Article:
In the Gospel passage assigned for this fourth Sunday in Lent, the theme of light continues. The cure of the man born blind is clearly intended to illustrate Jesus’ claim to be the Light of the world (see Gospel of Saint John, chapter 8). Those who refuse to embrace the light Christ has to offer are walking in darkness, expressed as being blind.

This may not be the most politically correct way of speaking today, but in Jesus’ time blindness was considered a very grave misfortune for any individual. Today, by contrast, we hear of people who are blind and prefer to stay that way and we do not dismiss them as wrong in any sense.

In the Gospel story today, Jesus says that the blindness of the man has even been ordained by God’s Providence, as an occasion to manifest God’s power on earth. Paradoxically, then, a blind man, living in what was considered darkness and error, in fact manifests God’s glory and light to the world, and even to us today.

A miracle takes place; a man is able to see who previously could not. Those around Jesus see what has occurred and while unable to deny the fact of the miracle, refuse to accept the significance of the event. This is especially so in the case of the Pharisees. Their stand is clear: Jesus cured a man on the Sabbath, therefore the action cannot be from God nor has a prophet performed the cure. Yet the popular verdict is that indeed Jesus is sent from God and is a prophet.

How easy for us to be more like the opponents than advocates of Christ, fearing to put God in our lives, or better expressed, allowing God into our lives. We may prefer not to let faith enlighten our consciences and conduct. We may fear to know our responsibilities and obligations before God as Christ’s followers. In reality, though, we cannot afford to walk in darkness through this life, like someone who has a driver’s license but has no clue about the laws of the land regarding driving or the operating of a car.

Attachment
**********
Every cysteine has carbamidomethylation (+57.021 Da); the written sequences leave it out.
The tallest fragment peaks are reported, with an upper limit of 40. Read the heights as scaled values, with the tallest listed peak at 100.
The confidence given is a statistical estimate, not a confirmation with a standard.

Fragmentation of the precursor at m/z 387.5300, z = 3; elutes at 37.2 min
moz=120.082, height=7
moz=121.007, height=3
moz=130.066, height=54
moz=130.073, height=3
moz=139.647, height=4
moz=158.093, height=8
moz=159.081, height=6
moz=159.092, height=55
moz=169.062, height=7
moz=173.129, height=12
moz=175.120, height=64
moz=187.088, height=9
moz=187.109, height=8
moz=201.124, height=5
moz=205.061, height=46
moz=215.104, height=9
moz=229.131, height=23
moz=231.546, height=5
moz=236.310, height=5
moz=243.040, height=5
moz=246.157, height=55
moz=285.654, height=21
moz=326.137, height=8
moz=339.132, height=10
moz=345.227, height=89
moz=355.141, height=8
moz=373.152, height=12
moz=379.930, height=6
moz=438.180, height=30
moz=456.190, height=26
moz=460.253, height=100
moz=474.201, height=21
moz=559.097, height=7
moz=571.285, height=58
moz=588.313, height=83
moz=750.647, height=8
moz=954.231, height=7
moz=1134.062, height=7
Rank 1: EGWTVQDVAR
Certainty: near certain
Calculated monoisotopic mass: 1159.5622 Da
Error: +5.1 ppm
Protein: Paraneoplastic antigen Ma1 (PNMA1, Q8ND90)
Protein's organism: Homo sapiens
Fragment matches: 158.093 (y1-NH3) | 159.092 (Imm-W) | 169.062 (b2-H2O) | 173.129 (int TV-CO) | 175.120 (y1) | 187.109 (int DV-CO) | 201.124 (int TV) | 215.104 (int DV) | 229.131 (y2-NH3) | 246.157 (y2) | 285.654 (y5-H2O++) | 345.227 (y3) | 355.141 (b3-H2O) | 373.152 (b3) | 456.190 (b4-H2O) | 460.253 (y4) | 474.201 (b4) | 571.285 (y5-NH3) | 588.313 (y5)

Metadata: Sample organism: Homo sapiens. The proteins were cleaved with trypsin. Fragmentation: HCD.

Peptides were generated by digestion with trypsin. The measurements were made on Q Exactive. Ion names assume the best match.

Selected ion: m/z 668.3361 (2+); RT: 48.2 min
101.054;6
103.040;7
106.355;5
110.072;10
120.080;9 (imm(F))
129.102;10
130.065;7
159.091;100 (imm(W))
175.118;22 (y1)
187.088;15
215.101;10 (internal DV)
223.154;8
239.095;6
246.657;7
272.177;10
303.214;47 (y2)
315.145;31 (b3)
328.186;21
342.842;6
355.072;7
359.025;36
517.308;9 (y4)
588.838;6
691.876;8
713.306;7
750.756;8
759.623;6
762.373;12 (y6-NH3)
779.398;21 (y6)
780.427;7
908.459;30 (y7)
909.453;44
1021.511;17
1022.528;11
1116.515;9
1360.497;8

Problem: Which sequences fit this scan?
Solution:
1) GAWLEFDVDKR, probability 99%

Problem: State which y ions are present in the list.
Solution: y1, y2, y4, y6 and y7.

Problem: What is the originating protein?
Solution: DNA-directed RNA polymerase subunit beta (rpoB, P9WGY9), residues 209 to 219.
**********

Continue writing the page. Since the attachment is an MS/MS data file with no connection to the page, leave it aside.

When the man born blind is given sight he experiences a great peace and hope in his heart. When the opponents Jesus refuse to see and believe, they feel vexed and unhappy. Also today, Christ is being offered to us as the light of the world and we need to decide about the golden opportunity being given us, not just once, but every day and every minute. Will we accept or reject God’s call and gifts?

If it is necessary to open the eyes of the body in order to see color around us, so also is it necessary for a clearer mind and more informed conscience to have God actively at work in our lives, enlivening our faith. That happens when we leave ourselves open to be formed by God’s word and sacraments of grace.

We are people who seek God. Sometimes we may feel overcome by the darkness, our brokenness, our tendency to stray and to put other things above the love of Christ, but we should never lose hope in the light of Christ.

May the biblical readings for this Sunday in Lent enlighten our minds and show us the way we need to walk. May the bread and wine that become the Body and Blood of the Lord in the Eucharistic celebration be the means of seeing our God present in our midst. May our common and private prayer help us see the path before us, not with fear but with confidence that Christ is with us at all times and everywhere.

Abbot Christian Leisy, OSB